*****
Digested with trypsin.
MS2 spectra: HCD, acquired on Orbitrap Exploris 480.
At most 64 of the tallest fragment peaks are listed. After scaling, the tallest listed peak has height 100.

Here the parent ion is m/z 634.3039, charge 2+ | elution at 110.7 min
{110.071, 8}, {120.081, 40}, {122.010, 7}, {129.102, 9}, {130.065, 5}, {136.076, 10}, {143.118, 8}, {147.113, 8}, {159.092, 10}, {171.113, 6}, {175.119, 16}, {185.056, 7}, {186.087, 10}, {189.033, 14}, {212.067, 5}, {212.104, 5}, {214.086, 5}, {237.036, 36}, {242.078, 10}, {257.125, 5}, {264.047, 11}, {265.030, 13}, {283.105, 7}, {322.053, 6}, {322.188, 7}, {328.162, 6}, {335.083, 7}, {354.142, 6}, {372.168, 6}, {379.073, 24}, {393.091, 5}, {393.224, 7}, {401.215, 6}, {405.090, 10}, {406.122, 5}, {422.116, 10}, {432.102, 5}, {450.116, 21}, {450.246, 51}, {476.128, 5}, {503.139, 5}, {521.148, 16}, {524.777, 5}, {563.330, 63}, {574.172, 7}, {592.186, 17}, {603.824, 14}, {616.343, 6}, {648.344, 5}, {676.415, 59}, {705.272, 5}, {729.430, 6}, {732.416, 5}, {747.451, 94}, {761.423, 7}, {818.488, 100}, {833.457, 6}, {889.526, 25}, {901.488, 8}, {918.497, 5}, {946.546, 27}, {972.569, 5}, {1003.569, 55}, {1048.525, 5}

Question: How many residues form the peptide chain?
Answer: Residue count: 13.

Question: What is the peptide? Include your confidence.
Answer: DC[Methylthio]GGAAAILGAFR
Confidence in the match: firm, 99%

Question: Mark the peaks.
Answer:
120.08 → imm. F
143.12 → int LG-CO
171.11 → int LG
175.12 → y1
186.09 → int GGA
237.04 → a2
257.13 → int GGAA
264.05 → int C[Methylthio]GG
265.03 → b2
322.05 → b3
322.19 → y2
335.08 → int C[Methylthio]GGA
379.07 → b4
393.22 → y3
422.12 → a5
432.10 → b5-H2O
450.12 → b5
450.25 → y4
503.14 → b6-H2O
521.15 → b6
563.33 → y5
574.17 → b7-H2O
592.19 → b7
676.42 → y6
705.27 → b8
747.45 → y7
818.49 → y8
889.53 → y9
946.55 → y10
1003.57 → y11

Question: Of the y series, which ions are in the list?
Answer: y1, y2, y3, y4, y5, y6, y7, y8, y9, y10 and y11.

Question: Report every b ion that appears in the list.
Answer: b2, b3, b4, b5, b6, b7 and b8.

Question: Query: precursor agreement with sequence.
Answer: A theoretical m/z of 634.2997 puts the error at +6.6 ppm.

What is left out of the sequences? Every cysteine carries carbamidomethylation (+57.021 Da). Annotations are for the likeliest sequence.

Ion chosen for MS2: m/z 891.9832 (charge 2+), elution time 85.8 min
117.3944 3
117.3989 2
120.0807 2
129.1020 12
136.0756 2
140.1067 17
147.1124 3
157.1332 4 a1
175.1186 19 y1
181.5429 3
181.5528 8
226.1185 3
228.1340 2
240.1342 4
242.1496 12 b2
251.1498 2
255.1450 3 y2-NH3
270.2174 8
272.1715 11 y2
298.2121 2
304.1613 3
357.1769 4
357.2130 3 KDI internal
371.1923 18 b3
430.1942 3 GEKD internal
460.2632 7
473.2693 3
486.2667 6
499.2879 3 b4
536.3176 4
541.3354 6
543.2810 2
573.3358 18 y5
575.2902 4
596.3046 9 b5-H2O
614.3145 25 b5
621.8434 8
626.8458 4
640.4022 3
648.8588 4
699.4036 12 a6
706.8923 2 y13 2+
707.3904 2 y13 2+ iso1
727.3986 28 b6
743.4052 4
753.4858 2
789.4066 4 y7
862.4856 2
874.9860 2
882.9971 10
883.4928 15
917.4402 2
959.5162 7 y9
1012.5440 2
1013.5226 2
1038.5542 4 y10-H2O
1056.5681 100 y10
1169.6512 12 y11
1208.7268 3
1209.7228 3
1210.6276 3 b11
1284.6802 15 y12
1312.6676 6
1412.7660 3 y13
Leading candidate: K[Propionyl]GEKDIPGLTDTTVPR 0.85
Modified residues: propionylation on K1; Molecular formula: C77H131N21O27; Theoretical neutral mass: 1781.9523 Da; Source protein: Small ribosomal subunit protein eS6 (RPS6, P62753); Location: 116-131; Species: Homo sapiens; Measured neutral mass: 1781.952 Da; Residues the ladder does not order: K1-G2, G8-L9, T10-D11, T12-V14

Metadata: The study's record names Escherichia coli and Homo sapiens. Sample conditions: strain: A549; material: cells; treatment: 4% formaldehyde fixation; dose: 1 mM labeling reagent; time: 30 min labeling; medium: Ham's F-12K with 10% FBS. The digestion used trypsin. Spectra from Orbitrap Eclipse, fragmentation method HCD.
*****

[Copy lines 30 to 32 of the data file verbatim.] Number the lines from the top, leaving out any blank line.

450.25 → y4
503.14 → b6-H2O
521.15 → b6